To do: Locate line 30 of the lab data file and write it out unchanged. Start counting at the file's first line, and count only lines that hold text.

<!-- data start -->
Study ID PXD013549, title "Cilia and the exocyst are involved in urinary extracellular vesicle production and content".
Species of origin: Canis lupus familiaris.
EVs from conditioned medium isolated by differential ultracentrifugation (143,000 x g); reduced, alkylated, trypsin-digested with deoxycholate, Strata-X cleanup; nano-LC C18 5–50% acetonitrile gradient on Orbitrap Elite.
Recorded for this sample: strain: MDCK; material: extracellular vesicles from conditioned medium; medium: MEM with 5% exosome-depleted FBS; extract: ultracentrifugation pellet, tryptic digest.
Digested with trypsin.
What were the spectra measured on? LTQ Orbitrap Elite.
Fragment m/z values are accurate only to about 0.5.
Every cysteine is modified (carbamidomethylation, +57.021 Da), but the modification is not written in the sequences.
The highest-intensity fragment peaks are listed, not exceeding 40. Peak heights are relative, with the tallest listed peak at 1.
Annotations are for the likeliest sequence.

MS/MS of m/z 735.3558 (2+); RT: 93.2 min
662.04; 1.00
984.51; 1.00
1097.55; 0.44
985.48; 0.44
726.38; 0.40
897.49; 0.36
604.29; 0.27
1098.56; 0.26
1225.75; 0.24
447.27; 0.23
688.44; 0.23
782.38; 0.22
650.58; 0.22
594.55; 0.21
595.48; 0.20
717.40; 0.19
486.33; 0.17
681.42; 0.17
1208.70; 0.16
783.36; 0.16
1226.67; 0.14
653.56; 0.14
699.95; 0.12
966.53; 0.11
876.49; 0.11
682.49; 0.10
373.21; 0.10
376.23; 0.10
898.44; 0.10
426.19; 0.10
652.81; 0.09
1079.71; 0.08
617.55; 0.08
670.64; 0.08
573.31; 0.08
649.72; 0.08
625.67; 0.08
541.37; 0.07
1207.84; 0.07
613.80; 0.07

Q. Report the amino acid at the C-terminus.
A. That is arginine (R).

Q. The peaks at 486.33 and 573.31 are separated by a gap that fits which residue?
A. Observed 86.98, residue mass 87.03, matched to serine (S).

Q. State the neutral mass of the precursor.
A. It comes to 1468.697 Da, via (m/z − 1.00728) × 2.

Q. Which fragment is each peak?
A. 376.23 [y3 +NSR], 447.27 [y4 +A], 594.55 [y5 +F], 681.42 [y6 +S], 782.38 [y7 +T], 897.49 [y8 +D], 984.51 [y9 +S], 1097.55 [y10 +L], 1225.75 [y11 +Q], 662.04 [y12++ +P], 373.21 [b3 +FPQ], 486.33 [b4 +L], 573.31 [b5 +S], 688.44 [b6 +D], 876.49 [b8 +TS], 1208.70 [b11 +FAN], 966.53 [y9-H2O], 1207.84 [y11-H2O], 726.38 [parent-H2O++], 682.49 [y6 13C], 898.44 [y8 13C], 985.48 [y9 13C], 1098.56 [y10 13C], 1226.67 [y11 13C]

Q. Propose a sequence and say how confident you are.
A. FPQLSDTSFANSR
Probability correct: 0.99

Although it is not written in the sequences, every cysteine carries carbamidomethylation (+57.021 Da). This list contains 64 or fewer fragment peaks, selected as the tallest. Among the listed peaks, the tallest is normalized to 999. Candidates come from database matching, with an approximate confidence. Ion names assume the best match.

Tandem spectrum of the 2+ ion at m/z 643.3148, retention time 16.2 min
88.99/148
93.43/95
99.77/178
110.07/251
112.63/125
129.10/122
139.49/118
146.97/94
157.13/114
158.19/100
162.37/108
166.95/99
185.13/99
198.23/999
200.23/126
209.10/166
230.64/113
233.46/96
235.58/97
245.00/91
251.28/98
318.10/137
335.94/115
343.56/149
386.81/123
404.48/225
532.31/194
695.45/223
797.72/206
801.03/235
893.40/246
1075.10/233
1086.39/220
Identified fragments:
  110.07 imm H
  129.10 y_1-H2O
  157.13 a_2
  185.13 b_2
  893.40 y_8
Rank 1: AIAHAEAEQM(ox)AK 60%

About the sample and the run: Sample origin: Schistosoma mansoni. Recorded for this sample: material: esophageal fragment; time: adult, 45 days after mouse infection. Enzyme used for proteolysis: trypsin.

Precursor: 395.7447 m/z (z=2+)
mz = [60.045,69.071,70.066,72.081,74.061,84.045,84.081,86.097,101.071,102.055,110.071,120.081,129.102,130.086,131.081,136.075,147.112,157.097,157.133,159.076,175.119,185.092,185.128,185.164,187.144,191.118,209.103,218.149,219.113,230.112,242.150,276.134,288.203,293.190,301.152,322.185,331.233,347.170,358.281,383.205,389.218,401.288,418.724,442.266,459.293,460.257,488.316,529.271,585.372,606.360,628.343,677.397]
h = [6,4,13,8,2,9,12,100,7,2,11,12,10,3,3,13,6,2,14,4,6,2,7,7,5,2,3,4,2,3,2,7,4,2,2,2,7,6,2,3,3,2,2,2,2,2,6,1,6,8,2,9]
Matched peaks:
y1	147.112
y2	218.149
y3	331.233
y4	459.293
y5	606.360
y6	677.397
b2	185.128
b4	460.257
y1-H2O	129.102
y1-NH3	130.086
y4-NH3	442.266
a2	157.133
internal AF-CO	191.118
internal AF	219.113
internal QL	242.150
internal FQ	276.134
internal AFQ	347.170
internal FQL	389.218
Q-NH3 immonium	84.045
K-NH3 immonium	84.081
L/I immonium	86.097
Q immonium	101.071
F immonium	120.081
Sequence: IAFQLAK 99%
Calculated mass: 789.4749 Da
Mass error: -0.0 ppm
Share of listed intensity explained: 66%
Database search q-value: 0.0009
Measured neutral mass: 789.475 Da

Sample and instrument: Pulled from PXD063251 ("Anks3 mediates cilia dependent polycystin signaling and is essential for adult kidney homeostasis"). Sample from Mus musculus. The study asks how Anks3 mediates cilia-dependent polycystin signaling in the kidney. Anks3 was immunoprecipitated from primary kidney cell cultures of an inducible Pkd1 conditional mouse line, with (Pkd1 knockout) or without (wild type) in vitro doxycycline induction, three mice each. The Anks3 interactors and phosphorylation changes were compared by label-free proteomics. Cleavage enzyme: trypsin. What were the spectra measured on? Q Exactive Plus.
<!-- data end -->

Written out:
1208.70; 0.16